Assignment Zero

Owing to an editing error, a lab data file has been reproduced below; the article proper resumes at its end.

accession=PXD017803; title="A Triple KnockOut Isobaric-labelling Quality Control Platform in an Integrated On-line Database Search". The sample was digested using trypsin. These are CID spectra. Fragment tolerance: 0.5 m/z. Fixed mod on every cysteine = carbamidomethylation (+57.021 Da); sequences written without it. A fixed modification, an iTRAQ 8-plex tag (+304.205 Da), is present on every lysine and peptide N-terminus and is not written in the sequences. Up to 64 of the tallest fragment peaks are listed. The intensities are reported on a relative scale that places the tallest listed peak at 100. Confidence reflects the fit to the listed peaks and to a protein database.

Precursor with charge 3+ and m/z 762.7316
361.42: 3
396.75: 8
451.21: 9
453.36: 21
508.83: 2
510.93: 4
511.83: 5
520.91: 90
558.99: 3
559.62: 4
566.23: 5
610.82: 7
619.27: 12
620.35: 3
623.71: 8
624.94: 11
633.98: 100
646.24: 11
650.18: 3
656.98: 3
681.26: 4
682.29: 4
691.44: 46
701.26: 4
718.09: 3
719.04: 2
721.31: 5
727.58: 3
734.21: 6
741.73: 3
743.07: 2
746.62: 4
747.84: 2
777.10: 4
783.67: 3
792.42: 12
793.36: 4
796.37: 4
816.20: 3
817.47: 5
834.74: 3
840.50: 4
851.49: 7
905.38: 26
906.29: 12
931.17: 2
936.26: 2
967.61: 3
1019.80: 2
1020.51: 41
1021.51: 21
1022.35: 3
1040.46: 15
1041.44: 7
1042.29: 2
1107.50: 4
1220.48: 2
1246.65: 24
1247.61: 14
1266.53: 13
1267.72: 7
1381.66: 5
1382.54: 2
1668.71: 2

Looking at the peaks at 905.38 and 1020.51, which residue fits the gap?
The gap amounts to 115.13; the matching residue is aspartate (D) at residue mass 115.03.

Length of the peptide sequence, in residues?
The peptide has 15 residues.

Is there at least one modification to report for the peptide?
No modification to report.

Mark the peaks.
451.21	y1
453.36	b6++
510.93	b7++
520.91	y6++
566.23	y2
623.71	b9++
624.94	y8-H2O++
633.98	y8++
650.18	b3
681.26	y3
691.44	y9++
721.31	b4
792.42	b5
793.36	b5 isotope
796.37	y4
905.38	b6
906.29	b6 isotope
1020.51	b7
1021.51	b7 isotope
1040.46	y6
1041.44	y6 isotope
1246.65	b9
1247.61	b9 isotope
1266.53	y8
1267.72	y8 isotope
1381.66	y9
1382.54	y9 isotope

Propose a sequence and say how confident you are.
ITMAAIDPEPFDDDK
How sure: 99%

This first image jumped out at me for a few reasons.  The first is the close proximity of the streetcar to the street-side businesses and the people in between.  At first, this may not seem so strange, but having lived in Seattle for my entire life, I can’t think of another place where I’ve seen this type of infrastructural set-up.  In the U.S. rather than running streetcars right by the sidewalk, we would always occupy that space with a lane for cars, or at the very least some parking spaces.  To me, the arrangement in this picture, along with the number of people on foot and multiple bicycles parked along the sidewalk, suggests that streetcars must be used much more often than cars in this particular setting.  Judging by the content of other pictures in the group, where cars are not only conspicuously absent most of the time, but there also seems to be little space for them in the streets in general, I would tend to think that this is true throughout the city rather than just in this particular location.  This is an interesting cultural difference in and of itself, but to me it suggests something else: that the people of this particular city tend to favor a more ambulatory lifestyle, with commonly occupied spaces much more closely situated and public transit well-developed and stream-lined within major urban centers.